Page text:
For the last few years, we’ve been attempting to serve some of the residents of a government assisted housing development that we affectionately call “the Neighborhood.” We first started spending time with the residents because we were invited by our friend Cathy.
After speaking with Cathy briefly, it became obvious that there were several great needs in this neighborhood: spiritual (certainly), physical, emotional, nutritional, financial, etc. Our family could not meet all of those needs, so we didn’t even try. Instead, we simply served in way that we could.
But, we also attempted to serve in ways that the people in the neighborhood wanted. For example, because of the nutritional need (this is a HUGE need among people who live below the poverty line), we began to take small bags of fruits and vegetables to the people that we met. We didn’t spend alot of money on each bag… probably only about $10 or so.
Eventually, we found out that some people like watermelon while others like cantaloupe. Some liked potatoes while others preferred squash. Some like beans and some liked corn. Some were happy with anything that we brought them. They were all very grateful.
But, it wasn’t that they were necessarily grateful for the produce. Instead, much more, they were appreciative that we spent time with them, got to know them, and brought them things that they wanted and needed.
We were not the only people who would bring food to the residents of the Neighborhood. But, it seems that we were the only ones who spent the time necessary to build a relationship with them. This meant we had to spend enough time with them that they began to trust us (which wasn’t always easy).
One morning while we were visiting with one of the elderly ladies, another group was going door to door giving the residents food. They gave this lady some bread, doughnuts, and cakes. She thanked them and put them on her table, while the group left and made their way to the next house.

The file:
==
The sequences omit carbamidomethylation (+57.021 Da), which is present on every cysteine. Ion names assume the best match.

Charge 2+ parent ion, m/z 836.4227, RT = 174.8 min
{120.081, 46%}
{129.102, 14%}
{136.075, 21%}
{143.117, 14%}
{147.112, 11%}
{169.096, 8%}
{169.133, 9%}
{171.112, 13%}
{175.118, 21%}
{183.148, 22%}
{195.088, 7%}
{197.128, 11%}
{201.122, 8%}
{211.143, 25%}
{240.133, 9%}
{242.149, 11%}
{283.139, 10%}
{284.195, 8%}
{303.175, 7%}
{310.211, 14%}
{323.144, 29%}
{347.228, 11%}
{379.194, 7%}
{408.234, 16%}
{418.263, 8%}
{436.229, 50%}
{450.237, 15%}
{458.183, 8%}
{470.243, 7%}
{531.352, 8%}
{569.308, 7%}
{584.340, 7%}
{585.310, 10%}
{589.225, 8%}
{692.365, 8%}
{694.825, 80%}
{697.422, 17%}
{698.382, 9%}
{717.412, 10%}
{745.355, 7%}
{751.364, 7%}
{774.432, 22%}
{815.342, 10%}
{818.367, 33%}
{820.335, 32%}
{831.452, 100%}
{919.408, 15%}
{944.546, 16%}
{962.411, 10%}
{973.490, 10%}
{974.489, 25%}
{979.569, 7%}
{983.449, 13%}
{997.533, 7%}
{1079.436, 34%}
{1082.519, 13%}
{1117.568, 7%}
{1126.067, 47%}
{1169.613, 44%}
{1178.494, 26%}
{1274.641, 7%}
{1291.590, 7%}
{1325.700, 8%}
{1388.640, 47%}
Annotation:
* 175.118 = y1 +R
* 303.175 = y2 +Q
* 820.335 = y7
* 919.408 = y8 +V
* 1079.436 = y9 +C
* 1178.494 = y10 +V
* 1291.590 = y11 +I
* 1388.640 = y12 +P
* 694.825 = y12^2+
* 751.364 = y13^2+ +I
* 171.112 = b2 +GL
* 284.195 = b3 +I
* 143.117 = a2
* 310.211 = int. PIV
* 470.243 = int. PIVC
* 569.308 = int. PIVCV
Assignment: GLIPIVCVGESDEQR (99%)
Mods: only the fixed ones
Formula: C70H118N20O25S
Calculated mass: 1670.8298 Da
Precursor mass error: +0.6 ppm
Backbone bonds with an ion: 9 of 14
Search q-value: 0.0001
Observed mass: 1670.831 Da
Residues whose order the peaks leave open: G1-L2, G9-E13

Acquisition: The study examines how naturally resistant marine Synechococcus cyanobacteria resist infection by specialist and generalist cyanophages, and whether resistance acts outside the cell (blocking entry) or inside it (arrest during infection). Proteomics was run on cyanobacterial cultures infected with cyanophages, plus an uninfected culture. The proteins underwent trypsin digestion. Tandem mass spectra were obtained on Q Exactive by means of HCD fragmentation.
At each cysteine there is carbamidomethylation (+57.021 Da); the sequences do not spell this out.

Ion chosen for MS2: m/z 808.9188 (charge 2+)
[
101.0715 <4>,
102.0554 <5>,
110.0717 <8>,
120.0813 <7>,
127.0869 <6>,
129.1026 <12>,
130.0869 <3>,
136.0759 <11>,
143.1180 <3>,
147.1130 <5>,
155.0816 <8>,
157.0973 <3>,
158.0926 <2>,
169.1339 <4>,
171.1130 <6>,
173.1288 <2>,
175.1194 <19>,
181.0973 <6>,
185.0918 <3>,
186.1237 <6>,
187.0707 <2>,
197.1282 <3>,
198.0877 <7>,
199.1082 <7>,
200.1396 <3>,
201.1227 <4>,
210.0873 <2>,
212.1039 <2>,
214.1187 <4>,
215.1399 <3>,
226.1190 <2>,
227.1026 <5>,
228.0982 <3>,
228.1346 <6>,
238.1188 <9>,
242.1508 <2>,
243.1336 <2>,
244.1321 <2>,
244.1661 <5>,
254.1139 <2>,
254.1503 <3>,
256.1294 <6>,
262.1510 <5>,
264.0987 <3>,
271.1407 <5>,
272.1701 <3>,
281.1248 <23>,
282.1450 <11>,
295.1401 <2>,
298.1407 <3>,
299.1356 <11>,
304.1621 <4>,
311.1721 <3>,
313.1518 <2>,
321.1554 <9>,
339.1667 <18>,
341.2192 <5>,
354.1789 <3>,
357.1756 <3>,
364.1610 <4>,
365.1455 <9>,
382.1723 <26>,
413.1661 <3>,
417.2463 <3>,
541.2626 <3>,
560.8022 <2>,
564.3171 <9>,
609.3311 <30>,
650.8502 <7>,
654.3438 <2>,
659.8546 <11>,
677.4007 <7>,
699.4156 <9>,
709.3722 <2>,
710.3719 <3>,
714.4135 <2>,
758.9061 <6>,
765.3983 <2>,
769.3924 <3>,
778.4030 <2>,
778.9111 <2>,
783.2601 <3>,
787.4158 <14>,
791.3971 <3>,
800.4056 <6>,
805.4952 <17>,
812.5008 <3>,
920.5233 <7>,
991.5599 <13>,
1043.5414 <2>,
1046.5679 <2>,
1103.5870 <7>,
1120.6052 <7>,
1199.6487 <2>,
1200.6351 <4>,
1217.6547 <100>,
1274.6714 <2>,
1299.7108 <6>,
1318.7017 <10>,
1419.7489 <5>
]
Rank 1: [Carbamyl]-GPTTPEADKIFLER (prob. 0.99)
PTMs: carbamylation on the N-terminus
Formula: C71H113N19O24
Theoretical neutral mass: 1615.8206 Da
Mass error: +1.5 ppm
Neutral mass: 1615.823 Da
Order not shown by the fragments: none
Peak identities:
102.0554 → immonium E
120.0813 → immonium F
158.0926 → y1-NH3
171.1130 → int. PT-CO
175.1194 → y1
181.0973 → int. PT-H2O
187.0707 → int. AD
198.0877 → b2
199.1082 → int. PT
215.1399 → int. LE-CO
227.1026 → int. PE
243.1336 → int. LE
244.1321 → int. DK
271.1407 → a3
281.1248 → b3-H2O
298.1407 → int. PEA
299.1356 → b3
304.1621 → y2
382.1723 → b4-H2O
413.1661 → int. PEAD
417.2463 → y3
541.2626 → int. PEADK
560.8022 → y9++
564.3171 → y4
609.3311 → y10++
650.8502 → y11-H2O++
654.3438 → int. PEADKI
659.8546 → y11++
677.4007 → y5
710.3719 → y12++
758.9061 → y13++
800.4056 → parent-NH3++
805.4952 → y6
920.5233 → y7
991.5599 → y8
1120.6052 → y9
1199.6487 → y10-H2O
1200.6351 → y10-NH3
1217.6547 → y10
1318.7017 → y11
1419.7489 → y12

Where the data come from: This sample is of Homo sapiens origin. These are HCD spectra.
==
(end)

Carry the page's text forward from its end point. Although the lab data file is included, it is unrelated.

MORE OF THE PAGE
Our friend started laughing. I asked her why she was laughing. She said, “They bring me cakes and pies and doughnuts occasionally. Never ask my name or anything. So, they don’t know that I’m diabetic and can’t eat any of it.” She offered the sweets to us, but ended up throwing most of it away.
Now, the group that brought the cakes and doughnuts and bread meant well. They wanted to serve this lady, but they didn’t know how to serve her. One size does not fit all when it comes to serving people.
Instead, we must spend time with people so that we can know what they want and what they need. Guess what? We made some mistakes early one. We brought some people food that they did not eat. But, we learned, because we kept coming back.
And, most importantly, we always saw the people as more important than our acts of service. We would gladly and quickly change how we were serving someone as we got to know them.
All of our service was for an ultimate purpose, of course. Bringing fruits and vegetables might help them a little. Giving them a ride to the doctor’s office or picking them up at the emergency room may be beneficial.
But, our ultimate goal was to demonstrate and proclaim the love of God and the good news of Jesus Christ. He love is personal, so our service should be personal as well.